Menú Cerrar

Hot Spots in Latin America, Part 4.

Following up on our articles about the challenging environment in Latin American countries, we
have a brief description of three Central American countries that have been perceived as the most
violent in the continent for several years now.

Guatemala’s criminal organizations are among the most sophisticated and dangerous in Central America.

Some of them have been in operation for decades. They include former members of the military, intelligence agencies active members of the police, as well as public officials and drug traffickers. In recent years, these networks have fractured after their leaders were captured. 

Transporting illegal drugs north comprises the bulk of their activity, but organized crime in Guatemala is also involved in marijuana, poppy, and coca cultivation, as well as human trafficking, kidnapping, extortion, money laundering, arms smuggling, adoption rings, environmental crimes and other illegal enterprises. They often work with groups from Mexico, Colombia, and other Central American nations. They have shown the ability to expand and command other criminal economies in neighboring countries.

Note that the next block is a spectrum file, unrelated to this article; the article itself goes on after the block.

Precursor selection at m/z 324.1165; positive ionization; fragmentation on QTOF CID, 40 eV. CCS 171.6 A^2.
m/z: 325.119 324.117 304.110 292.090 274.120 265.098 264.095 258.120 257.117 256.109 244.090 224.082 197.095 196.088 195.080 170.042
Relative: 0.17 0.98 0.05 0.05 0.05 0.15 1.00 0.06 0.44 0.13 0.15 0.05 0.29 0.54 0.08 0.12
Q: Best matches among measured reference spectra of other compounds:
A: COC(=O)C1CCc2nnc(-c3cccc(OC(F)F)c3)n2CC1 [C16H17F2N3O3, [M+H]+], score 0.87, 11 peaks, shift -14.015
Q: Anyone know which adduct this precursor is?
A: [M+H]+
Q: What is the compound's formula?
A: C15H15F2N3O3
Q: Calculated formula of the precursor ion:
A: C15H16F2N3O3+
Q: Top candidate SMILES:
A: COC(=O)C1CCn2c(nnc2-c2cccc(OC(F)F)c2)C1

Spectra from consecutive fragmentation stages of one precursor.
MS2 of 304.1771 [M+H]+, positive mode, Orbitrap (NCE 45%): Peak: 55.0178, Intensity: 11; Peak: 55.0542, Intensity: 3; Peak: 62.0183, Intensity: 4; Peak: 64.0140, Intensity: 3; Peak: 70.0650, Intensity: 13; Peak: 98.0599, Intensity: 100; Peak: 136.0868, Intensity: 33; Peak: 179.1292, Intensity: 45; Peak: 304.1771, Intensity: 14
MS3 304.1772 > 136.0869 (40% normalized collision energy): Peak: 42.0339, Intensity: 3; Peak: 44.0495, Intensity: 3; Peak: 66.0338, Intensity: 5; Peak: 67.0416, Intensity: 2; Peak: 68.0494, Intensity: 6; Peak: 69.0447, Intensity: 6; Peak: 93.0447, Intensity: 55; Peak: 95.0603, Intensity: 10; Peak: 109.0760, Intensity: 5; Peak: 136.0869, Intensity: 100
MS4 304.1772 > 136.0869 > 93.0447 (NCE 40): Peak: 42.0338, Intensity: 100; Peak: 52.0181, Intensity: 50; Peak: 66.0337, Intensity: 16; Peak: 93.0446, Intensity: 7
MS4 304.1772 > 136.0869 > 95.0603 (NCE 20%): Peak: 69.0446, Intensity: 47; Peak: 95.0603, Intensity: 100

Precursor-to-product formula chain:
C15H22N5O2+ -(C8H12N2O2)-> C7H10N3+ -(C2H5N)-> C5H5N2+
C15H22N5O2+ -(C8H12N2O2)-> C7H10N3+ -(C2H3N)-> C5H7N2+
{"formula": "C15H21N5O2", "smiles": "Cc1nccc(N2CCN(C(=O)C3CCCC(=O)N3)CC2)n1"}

Honduras is one of the most important drug trafficking operation centers between South America and Mexico. With all of its branches of government and its armed forces plagued by corruption, Honduras has evolved into a transit nation in which criminal groups, protected by the political system, have developed the capacity to produce cocaine hydrochloride in local laboratories.

Since the end of the last decade, political protection has allowed the traditional drug trafficking groups to flourish. Testimony provided by drug traffickers and Honduran politicians on trial in the United States have revealed the deep-seated connection between organized crime and the governing National Party.

El Salvador
El Salvador is a relatively small but growing player in the drug trafficking business. It serves as a drug receiving and storage point along the Pacific Coast, and a bridge via the Pan-American Highway, the Fonseca Gulf and roads from Honduras that cut through relatively unpopulated areas. Gangs such as MS-13 and Barrio 18 commonly engage in extortion, kidnapping and domestic drug distribution. Accompanying and exacerbating the country’s general insecurity is a weak judicial system that promotes impunity.

Corruption and illegal drug trafficking are the two main factors that fuel violence and crime all over Latin America. Poverty and lack of opportunities sum up to the previous to make a picture of the region that is filled with obstacles for companies and individuals that take a look at the region either for business or leisure.

*With information from